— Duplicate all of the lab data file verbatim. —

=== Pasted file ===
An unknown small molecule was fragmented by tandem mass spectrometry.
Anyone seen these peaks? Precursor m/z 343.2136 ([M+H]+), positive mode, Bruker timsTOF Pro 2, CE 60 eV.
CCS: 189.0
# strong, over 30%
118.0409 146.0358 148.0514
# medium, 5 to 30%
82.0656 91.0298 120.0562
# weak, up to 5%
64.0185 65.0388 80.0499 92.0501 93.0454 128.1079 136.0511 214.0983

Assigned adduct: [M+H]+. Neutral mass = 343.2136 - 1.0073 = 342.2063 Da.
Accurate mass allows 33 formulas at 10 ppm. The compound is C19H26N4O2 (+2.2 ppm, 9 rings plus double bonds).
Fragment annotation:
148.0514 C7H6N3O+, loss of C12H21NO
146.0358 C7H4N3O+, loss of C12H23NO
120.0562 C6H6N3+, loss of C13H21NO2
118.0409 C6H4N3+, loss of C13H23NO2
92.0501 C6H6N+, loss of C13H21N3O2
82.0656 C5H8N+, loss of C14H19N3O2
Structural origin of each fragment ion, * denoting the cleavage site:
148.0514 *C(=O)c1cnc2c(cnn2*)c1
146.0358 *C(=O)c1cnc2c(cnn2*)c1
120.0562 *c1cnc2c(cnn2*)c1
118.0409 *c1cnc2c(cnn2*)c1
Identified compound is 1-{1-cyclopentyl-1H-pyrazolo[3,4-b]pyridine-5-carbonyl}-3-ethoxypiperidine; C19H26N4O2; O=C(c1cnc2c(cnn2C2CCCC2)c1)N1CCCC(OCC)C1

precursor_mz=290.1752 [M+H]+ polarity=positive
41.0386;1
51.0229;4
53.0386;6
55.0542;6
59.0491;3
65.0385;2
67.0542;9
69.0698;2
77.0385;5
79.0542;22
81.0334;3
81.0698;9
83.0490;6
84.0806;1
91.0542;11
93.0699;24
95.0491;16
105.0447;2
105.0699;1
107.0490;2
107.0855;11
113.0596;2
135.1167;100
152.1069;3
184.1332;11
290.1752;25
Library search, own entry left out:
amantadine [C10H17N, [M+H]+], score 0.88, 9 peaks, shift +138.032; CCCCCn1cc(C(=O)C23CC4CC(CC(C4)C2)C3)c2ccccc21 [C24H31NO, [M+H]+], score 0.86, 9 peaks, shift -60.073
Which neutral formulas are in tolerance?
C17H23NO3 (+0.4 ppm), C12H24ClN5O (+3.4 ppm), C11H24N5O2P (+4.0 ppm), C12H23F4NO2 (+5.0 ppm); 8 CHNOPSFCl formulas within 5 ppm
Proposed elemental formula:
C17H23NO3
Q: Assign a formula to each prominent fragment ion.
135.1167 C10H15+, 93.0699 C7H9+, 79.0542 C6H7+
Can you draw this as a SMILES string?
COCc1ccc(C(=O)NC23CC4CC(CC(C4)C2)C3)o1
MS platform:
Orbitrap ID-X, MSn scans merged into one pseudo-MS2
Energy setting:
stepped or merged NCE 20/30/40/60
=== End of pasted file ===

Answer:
An unknown small molecule was fragmented by tandem mass spectrometry.
Anyone seen these peaks? Precursor m/z 343.2136 ([M+H]+), positive mode, Bruker timsTOF Pro 2, CE 60 eV.
CCS: 189.0
# strong, over 30%
118.0409 146.0358 148.0514
# medium, 5 to 30%
82.0656 91.0298 120.0562
# weak, up to 5%
64.0185 65.0388 80.0499 92.0501 93.0454 128.1079 136.0511 214.0983

Assigned adduct: [M+H]+. Neutral mass = 343.2136 - 1.0073 = 342.2063 Da.
Accurate mass allows 33 formulas at 10 ppm. The compound is C19H26N4O2 (+2.2 ppm, 9 rings plus double bonds).
Fragment annotation:
148.0514 C7H6N3O+, loss of C12H21NO
146.0358 C7H4N3O+, loss of C12H23NO
120.0562 C6H6N3+, loss of C13H21NO2
118.0409 C6H4N3+, loss of C13H23NO2
92.0501 C6H6N+, loss of C13H21N3O2
82.0656 C5H8N+, loss of C14H19N3O2
Structural origin of each fragment ion, * denoting the cleavage site:
148.0514 *C(=O)c1cnc2c(cnn2*)c1
146.0358 *C(=O)c1cnc2c(cnn2*)c1
120.0562 *c1cnc2c(cnn2*)c1
118.0409 *c1cnc2c(cnn2*)c1
Identified compound is 1-{1-cyclopentyl-1H-pyrazolo[3,4-b]pyridine-5-carbonyl}-3-ethoxypiperidine; C19H26N4O2; O=C(c1cnc2c(cnn2C2CCCC2)c1)N1CCCC(OCC)C1

precursor_mz=290.1752 [M+H]+ polarity=positive
41.0386;1
51.0229;4
53.0386;6
55.0542;6
59.0491;3
65.0385;2
67.0542;9
69.0698;2
77.0385;5
79.0542;22
81.0334;3
81.0698;9
83.0490;6
84.0806;1
91.0542;11
93.0699;24
95.0491;16
105.0447;2
105.0699;1
107.0490;2
107.0855;11
113.0596;2
135.1167;100
152.1069;3
184.1332;11
290.1752;25
Library search, own entry left out:
amantadine [C10H17N, [M+H]+], score 0.88, 9 peaks, shift +138.032; CCCCCn1cc(C(=O)C23CC4CC(CC(C4)C2)C3)c2ccccc21 [C24H31NO, [M+H]+], score 0.86, 9 peaks, shift -60.073
Which neutral formulas are in tolerance?
C17H23NO3 (+0.4 ppm), C12H24ClN5O (+3.4 ppm), C11H24N5O2P (+4.0 ppm), C12H23F4NO2 (+5.0 ppm); 8 CHNOPSFCl formulas within 5 ppm
Proposed elemental formula:
C17H23NO3
Q: Assign a formula to each prominent fragment ion.
135.1167 C10H15+, 93.0699 C7H9+, 79.0542 C6H7+
Can you draw this as a SMILES string?
COCc1ccc(C(=O)NC23CC4CC(CC(C4)C2)C3)o1
MS platform:
Orbitrap ID-X, MSn scans merged into one pseudo-MS2
Energy setting:
stepped or merged NCE 20/30/40/60